The Vision & Art Project’s Tenth Anniversary Benefit Exhibition, ‘What Was Once Familiar’ at The National Arts Club

 

 

 

erge Hollerbach, Hanging Out, date unknown. Tempera on paper, 38½ x 26½ inches. Contributed by Drew Saunders / Newman & Saunders Galleries.

In celebration of The Vision & Art Project’s 10th anniversary, a special benefit exhibition will be held at the National Arts Club in New York. What Was Once Familiar: The Vision & Art Project’s Tenth Anniversary Benefit Exhibition will be on view from March 20 until April 26, 2024, with a cocktail reception to be held on Thursday April 4, 6-8pm.

This exhibition brings together 52 works by artists who have experienced macular degeneration, a common disease of the retina that results in central vision loss. The artists included are: Lennart Anderson (1928–2015), Robert Birmelin (1933–), Serge Hollerbach (1923–2021), Dahlov Ipcar (1917–2017), Robert Andrew Parker (1927–2023), Phillip Perkis (1935–), Tim Prentice (1930–), Thomas Sgouros (1927–2012), Hedda Sterne (1910–2011), William Thon (1906–2000) and Erika Marie York (1990–). Spanning from 1965–2021, these works range in genre, including figurative, abstract, still life, portraiture, and landscape. Various media are represented, including oil, watercolor, charcoal, photography, mixed media, and sculpture. Viewed together, the collection explores the breadth of the work undertaken by artists who experience vision loss. The curation encourages the consideration of art created pre- and post-macular degeneration, revealing the myriad ways that the artists’ practices transform over time. For example, they altered their approaches, varying their techniques and the media they employed. The exhibition maps how artists’ changing visions shape their experiences of the world, and how this translates into the evolution of their visual expressions.

What Was Once Familiar—and the Vision & Art Project more broadly—focuses on the under-discussed issue of vision loss in artists. Macular degeneration is very common—around three in ten people over the age of 65 will experience the condition. However, the focus of this exhibition is not only on the works created by artists once they are affected by vision loss. Instead, the Vision & Art Project brings together art made throughout the careers of these artists, emphasizing the evolution of their practice over time. Its aim is to combine art history, research, education, and advocacy.

Co-curator A’Dora Phillips, Director of the Vision and Art Project, remarks “We’re thrilled to be partnering with many of the artists, gallerists, and estates we’ve worked with over the past ten years, many of whom have contributed their work to this exhibition. The art here attests to the remarkable capacity artists have to adapt to vision loss. Drawing attention to this has been one of the key aims of The Vision and Art Project. This exhibition is also a celebration of its success in educating the public and encouraging artists at what can be a difficult time in their careers.”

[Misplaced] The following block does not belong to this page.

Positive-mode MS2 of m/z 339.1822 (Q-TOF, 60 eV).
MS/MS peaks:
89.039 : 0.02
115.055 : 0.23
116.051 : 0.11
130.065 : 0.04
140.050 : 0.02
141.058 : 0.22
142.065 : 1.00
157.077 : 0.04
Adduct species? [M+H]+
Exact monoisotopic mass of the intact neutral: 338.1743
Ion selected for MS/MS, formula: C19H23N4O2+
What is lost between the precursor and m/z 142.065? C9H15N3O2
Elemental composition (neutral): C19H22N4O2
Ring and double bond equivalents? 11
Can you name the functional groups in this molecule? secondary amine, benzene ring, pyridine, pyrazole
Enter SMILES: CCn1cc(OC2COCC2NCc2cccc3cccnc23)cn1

Most of the works in the exhibition, along with an additional 16 that will not be on view, will be sold through an online viewing room. Proceeds from the sales go towards supporting AMDF and artists with vision loss who have contributed work to the show.

The exhibition is further accompanied by an 80-page color catalog, featuring a preface by A’Dora Phillips, an introduction by Alice Mattison—an author who has written about her own vision loss—and 69 reproductions. It will be available for purchase at the National Arts Club during the exhibition, as well as through the online viewing room.

What Was Once Familiar, The Vision & Art Project’s Tenth Anniversary Benefit Exhibition will be one view from March 20 to April 26, 2024 at The National Arts Club, 15 Gramercy Park South, NYC. A Cocktail Reception will be held on Thursday, April 4th from 6-8pm.

About The Vision and Art Project
Since 2013, the Vision & Art Project, an initiative of The American Macular Degeneration Foundation (AMDF), has given greater visibility to the overlooked influence of macular degeneration on historical and contemporary artists. Its mission is to raise awareness about the prevalence of macular degeneration among artists—and, by extension, in the population at large. It seeks to help ensure the legacy of individual artists at what can be a challenging time in their lives, sheds light on a hidden side of art history, and inspires a deeper respect for our profound capacity as humans to adapt and change.

About The American Macular Degeneration Foundation
The American Macular Degeneration Foundation (AMDF) is a nonprofit organization committed to the prevention, treatment, and cure of macular degeneration. Their mission is to offer support and hope to the individuals affected by macular degeneration, as well as educating the public, raising funds, and supporting scientific research into the disease. Founder and President Chip Goehring started AMDF following his own diagnosis of macular degeneration, and his personal interest in the experience of artists with this disease led to his decision to support this exhibition. AMDF sponsors and provides grants to a number of initiatives related to macular degeneration. For instance, AMDF recently sponsored the BBC film, Eye of the Storm, about the Scottish artist James Morrison and his effort to paint with vision loss, to make it available to American audiences on PBS stations across the United States beginning February 2024.